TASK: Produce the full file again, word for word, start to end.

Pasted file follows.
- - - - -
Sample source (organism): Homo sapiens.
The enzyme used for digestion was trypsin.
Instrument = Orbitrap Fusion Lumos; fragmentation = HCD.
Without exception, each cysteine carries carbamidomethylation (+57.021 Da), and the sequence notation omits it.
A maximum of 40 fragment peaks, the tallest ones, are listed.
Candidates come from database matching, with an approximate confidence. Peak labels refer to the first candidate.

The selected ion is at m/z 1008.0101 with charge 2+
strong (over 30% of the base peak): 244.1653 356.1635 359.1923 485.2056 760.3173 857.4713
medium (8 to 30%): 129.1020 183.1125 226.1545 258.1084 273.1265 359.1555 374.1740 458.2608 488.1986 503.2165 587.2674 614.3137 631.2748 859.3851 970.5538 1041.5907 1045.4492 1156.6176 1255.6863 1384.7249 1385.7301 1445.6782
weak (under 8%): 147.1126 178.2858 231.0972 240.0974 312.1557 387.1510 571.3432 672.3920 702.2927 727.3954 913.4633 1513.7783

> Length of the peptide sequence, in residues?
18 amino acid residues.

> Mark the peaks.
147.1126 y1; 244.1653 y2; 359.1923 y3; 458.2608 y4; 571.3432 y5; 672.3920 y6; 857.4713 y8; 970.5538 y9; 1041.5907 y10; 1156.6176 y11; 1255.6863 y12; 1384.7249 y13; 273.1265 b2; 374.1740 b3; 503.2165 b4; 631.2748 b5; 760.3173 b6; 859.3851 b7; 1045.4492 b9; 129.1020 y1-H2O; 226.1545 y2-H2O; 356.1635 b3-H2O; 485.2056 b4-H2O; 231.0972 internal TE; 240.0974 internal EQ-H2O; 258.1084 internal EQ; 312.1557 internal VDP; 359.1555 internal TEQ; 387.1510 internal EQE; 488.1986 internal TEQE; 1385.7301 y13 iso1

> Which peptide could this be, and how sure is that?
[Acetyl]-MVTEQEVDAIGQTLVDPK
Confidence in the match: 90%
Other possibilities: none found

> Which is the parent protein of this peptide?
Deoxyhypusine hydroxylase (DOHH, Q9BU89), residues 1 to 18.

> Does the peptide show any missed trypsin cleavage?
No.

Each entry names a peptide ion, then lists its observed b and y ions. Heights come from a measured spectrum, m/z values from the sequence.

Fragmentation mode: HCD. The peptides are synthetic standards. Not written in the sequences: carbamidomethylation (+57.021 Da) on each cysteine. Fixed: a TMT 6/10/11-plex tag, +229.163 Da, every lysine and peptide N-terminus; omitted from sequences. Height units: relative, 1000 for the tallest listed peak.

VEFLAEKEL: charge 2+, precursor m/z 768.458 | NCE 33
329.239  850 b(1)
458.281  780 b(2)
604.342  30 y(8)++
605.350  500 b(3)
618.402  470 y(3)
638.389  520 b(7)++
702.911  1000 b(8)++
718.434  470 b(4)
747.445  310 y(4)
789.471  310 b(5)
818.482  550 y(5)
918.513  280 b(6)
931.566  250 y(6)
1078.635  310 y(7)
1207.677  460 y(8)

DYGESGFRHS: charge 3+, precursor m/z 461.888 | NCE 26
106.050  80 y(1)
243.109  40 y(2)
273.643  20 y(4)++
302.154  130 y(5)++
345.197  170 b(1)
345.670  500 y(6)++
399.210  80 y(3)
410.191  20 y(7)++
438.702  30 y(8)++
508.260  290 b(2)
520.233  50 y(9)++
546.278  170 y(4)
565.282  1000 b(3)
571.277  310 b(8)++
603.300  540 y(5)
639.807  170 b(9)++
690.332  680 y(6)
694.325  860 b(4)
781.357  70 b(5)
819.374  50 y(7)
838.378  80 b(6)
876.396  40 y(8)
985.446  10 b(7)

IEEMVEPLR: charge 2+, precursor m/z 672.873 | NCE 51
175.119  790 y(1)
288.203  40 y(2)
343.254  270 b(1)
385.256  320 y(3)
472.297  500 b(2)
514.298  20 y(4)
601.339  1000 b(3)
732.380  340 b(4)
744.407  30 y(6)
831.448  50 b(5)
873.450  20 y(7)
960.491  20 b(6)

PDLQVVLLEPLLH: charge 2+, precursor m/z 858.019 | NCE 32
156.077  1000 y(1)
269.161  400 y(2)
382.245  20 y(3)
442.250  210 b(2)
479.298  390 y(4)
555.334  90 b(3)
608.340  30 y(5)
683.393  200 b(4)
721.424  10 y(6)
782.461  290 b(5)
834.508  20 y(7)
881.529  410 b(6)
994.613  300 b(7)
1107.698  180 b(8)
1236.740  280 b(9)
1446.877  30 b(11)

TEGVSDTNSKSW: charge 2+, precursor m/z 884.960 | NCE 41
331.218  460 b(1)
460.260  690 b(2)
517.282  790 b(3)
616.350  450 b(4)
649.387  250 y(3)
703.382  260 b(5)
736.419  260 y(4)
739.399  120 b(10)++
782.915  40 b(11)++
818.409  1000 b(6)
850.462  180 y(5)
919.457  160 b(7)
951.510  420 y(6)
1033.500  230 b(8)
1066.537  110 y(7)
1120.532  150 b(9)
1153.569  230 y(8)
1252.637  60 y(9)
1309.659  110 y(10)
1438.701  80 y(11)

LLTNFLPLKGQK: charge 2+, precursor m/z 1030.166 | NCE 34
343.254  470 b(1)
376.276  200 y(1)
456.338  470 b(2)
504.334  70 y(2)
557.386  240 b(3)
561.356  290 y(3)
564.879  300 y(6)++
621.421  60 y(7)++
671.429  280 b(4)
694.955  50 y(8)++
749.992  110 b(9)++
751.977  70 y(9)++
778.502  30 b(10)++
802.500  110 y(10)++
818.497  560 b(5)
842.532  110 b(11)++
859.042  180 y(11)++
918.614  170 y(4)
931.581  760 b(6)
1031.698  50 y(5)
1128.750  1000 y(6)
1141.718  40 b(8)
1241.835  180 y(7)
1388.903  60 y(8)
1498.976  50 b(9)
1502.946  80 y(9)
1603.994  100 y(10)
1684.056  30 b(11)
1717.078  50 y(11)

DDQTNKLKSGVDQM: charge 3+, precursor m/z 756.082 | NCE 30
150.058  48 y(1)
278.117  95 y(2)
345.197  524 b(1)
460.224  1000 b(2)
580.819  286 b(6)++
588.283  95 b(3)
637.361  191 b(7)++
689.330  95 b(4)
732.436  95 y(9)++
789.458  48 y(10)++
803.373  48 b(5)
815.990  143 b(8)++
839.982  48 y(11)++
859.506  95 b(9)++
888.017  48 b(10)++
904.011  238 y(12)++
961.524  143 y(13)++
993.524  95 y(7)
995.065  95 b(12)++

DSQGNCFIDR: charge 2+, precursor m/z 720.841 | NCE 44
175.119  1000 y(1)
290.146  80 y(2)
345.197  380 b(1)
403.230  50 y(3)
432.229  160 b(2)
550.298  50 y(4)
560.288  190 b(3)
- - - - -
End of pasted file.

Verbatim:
Sample source (organism): Homo sapiens.
The enzyme used for digestion was trypsin.
Instrument = Orbitrap Fusion Lumos; fragmentation = HCD.
Without exception, each cysteine carries carbamidomethylation (+57.021 Da), and the sequence notation omits it.
A maximum of 40 fragment peaks, the tallest ones, are listed.
Candidates come from database matching, with an approximate confidence. Peak labels refer to the first candidate.

The selected ion is at m/z 1008.0101 with charge 2+
strong (over 30% of the base peak): 244.1653 356.1635 359.1923 485.2056 760.3173 857.4713
medium (8 to 30%): 129.1020 183.1125 226.1545 258.1084 273.1265 359.1555 374.1740 458.2608 488.1986 503.2165 587.2674 614.3137 631.2748 859.3851 970.5538 1041.5907 1045.4492 1156.6176 1255.6863 1384.7249 1385.7301 1445.6782
weak (under 8%): 147.1126 178.2858 231.0972 240.0974 312.1557 387.1510 571.3432 672.3920 702.2927 727.3954 913.4633 1513.7783

> Length of the peptide sequence, in residues?
18 amino acid residues.

> Mark the peaks.
147.1126 y1; 244.1653 y2; 359.1923 y3; 458.2608 y4; 571.3432 y5; 672.3920 y6; 857.4713 y8; 970.5538 y9; 1041.5907 y10; 1156.6176 y11; 1255.6863 y12; 1384.7249 y13; 273.1265 b2; 374.1740 b3; 503.2165 b4; 631.2748 b5; 760.3173 b6; 859.3851 b7; 1045.4492 b9; 129.1020 y1-H2O; 226.1545 y2-H2O; 356.1635 b3-H2O; 485.2056 b4-H2O; 231.0972 internal TE; 240.0974 internal EQ-H2O; 258.1084 internal EQ; 312.1557 internal VDP; 359.1555 internal TEQ; 387.1510 internal EQE; 488.1986 internal TEQE; 1385.7301 y13 iso1

> Which peptide could this be, and how sure is that?
[Acetyl]-MVTEQEVDAIGQTLVDPK
Confidence in the match: 90%
Other possibilities: none found

> Which is the parent protein of this peptide?
Deoxyhypusine hydroxylase (DOHH, Q9BU89), residues 1 to 18.

> Does the peptide show any missed trypsin cleavage?
No.

Each entry names a peptide ion, then lists its observed b and y ions. Heights come from a measured spectrum, m/z values from the sequence.

Fragmentation mode: HCD. The peptides are synthetic standards. Not written in the sequences: carbamidomethylation (+57.021 Da) on each cysteine. Fixed: a TMT 6/10/11-plex tag, +229.163 Da, every lysine and peptide N-terminus; omitted from sequences. Height units: relative, 1000 for the tallest listed peak.

VEFLAEKEL: charge 2+, precursor m/z 768.458 | NCE 33
329.239  850 b(1)
458.281  780 b(2)
604.342  30 y(8)++
605.350  500 b(3)
618.402  470 y(3)
638.389  520 b(7)++
702.911  1000 b(8)++
718.434  470 b(4)
747.445  310 y(4)
789.471  310 b(5)
818.482  550 y(5)
918.513  280 b(6)
931.566  250 y(6)
1078.635  310 y(7)
1207.677  460 y(8)

DYGESGFRHS: charge 3+, precursor m/z 461.888 | NCE 26
106.050  80 y(1)
243.109  40 y(2)
273.643  20 y(4)++
302.154  130 y(5)++
345.197  170 b(1)
345.670  500 y(6)++
399.210  80 y(3)
410.191  20 y(7)++
438.702  30 y(8)++
508.260  290 b(2)
520.233  50 y(9)++
546.278  170 y(4)
565.282  1000 b(3)
571.277  310 b(8)++
603.300  540 y(5)
639.807  170 b(9)++
690.332  680 y(6)
694.325  860 b(4)
781.357  70 b(5)
819.374  50 y(7)
838.378  80 b(6)
876.396  40 y(8)
985.446  10 b(7)

IEEMVEPLR: charge 2+, precursor m/z 672.873 | NCE 51
175.119  790 y(1)
288.203  40 y(2)
343.254  270 b(1)
385.256  320 y(3)
472.297  500 b(2)
514.298  20 y(4)
601.339  1000 b(3)
732.380  340 b(4)
744.407  30 y(6)
831.448  50 b(5)
873.450  20 y(7)
960.491  20 b(6)

PDLQVVLLEPLLH: charge 2+, precursor m/z 858.019 | NCE 32
156.077  1000 y(1)
269.161  400 y(2)
382.245  20 y(3)
442.250  210 b(2)
479.298  390 y(4)
555.334  90 b(3)
608.340  30 y(5)
683.393  200 b(4)
721.424  10 y(6)
782.461  290 b(5)
834.508  20 y(7)
881.529  410 b(6)
994.613  300 b(7)
1107.698  180 b(8)
1236.740  280 b(9)
1446.877  30 b(11)

TEGVSDTNSKSW: charge 2+, precursor m/z 884.960 | NCE 41
331.218  460 b(1)
460.260  690 b(2)
517.282  790 b(3)
616.350  450 b(4)
649.387  250 y(3)
703.382  260 b(5)
736.419  260 y(4)
739.399  120 b(10)++
782.915  40 b(11)++
818.409  1000 b(6)
850.462  180 y(5)
919.457  160 b(7)
951.510  420 y(6)
1033.500  230 b(8)
1066.537  110 y(7)
1120.532  150 b(9)
1153.569  230 y(8)
1252.637  60 y(9)
1309.659  110 y(10)
1438.701  80 y(11)

LLTNFLPLKGQK: charge 2+, precursor m/z 1030.166 | NCE 34
343.254  470 b(1)
376.276  200 y(1)
456.338  470 b(2)
504.334  70 y(2)
557.386  240 b(3)
561.356  290 y(3)
564.879  300 y(6)++
621.421  60 y(7)++
671.429  280 b(4)
694.955  50 y(8)++
749.992  110 b(9)++
751.977  70 y(9)++
778.502  30 b(10)++
802.500  110 y(10)++
818.497  560 b(5)
842.532  110 b(11)++
859.042  180 y(11)++
918.614  170 y(4)
931.581  760 b(6)
1031.698  50 y(5)
1128.750  1000 y(6)
1141.718  40 b(8)
1241.835  180 y(7)
1388.903  60 y(8)
1498.976  50 b(9)
1502.946  80 y(9)
1603.994  100 y(10)
1684.056  30 b(11)
1717.078  50 y(11)

DDQTNKLKSGVDQM: charge 3+, precursor m/z 756.082 | NCE 30
150.058  48 y(1)
278.117  95 y(2)
345.197  524 b(1)
460.224  1000 b(2)
580.819  286 b(6)++
588.283  95 b(3)
637.361  191 b(7)++
689.330  95 b(4)
732.436  95 y(9)++
789.458  48 y(10)++
803.373  48 b(5)
815.990  143 b(8)++
839.982  48 y(11)++
859.506  95 b(9)++
888.017  48 b(10)++
904.011  238 y(12)++
961.524  143 y(13)++
993.524  95 y(7)
995.065  95 b(12)++

DSQGNCFIDR: charge 2+, precursor m/z 720.841 | NCE 44
175.119  1000 y(1)
290.146  80 y(2)
345.197  380 b(1)
403.230  50 y(3)
432.229  160 b(2)
550.298  50 y(4)
560.288  190 b(3)